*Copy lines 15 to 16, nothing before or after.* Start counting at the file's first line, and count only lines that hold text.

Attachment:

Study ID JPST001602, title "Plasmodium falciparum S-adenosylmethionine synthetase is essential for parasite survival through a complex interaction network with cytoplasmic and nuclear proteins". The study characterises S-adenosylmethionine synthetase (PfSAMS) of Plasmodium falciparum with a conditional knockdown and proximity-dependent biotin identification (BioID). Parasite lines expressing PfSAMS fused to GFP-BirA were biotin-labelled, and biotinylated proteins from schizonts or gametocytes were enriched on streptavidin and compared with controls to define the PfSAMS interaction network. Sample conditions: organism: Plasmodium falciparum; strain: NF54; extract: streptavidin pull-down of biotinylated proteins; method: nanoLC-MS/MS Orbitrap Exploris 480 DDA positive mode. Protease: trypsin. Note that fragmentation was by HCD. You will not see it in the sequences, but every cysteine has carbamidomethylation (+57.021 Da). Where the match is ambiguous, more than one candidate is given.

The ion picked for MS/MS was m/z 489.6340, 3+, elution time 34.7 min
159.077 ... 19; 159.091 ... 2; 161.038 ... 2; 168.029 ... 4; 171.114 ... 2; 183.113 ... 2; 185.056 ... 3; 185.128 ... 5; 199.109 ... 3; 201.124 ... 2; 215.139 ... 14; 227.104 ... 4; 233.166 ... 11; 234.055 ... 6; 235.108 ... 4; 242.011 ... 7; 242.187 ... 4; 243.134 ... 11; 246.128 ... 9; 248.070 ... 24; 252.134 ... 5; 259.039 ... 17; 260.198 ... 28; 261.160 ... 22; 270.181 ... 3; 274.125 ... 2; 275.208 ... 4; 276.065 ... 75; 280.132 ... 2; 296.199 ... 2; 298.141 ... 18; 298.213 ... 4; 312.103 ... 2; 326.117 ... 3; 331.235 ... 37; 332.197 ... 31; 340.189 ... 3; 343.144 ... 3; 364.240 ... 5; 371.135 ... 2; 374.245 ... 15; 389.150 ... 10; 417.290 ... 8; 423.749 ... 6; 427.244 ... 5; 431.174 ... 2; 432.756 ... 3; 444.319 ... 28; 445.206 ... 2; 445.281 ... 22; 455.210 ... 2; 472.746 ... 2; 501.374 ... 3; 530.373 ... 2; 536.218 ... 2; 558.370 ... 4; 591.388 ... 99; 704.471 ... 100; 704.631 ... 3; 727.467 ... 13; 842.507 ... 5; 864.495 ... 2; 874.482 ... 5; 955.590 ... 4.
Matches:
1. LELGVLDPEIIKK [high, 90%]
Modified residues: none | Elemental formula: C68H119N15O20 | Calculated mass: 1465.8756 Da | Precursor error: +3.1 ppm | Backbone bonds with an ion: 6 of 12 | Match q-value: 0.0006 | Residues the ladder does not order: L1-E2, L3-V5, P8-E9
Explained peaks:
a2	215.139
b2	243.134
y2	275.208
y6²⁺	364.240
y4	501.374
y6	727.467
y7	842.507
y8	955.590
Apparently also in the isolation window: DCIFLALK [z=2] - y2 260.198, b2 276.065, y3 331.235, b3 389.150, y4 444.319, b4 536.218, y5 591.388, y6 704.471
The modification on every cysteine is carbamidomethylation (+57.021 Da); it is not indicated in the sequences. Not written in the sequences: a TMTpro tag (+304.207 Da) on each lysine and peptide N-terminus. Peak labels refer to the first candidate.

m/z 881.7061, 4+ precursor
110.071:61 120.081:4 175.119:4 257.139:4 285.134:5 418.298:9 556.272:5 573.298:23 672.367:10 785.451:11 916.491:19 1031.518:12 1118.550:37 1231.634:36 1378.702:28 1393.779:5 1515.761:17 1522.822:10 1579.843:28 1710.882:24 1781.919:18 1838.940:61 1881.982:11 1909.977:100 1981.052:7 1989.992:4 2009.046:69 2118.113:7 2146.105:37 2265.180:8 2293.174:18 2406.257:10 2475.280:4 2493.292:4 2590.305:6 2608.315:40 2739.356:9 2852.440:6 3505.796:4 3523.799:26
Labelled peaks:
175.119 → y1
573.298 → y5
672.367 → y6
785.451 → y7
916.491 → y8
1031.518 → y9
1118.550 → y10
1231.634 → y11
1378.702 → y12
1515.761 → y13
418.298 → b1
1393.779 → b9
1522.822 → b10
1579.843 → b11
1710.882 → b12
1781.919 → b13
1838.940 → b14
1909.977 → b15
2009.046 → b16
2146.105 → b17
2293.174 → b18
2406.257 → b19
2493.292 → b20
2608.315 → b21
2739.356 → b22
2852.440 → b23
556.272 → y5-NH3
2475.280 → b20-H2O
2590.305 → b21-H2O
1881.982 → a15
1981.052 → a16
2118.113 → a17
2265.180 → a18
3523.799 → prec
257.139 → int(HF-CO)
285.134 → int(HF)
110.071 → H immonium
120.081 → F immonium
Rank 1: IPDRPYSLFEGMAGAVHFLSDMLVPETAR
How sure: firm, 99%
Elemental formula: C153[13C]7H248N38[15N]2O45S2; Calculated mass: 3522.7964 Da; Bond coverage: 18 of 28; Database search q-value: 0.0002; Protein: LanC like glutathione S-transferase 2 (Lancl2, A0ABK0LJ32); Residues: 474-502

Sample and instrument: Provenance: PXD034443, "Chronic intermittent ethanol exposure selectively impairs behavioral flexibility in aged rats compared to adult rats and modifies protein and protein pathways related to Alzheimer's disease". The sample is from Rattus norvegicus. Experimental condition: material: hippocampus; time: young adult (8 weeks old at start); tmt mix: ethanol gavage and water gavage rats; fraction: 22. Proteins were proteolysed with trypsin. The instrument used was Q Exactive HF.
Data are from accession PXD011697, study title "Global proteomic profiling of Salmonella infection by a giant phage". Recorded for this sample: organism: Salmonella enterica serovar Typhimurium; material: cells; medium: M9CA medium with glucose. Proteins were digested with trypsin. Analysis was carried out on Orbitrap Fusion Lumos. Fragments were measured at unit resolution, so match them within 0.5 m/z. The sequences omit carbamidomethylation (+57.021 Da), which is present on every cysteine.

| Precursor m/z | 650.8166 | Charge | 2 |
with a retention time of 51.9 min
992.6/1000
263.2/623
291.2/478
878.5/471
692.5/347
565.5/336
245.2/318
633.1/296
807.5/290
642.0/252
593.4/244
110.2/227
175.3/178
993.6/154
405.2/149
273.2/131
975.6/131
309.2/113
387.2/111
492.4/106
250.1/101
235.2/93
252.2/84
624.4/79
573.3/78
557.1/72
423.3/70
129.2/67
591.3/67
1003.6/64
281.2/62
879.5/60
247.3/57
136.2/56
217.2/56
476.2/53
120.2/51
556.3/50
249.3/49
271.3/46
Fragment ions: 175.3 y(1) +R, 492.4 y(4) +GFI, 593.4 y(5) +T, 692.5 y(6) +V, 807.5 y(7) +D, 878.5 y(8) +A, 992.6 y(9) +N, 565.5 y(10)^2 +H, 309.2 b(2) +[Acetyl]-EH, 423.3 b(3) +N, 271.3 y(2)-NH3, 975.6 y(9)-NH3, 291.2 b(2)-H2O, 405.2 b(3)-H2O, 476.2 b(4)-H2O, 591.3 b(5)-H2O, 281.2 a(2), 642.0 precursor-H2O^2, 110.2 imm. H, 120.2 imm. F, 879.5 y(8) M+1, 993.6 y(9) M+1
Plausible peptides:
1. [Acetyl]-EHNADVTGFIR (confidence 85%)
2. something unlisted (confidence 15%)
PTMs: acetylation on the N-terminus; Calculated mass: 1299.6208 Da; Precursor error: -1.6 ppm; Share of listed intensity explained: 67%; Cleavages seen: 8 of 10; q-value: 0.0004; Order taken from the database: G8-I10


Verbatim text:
y8	955.590
Apparently also in the isolation window: DCIFLALK [z=2] - y2 260.198, b2 276.065, y3 331.235, b3 389.150, y4 444.319, b4 536.218, y5 591.388, y6 704.471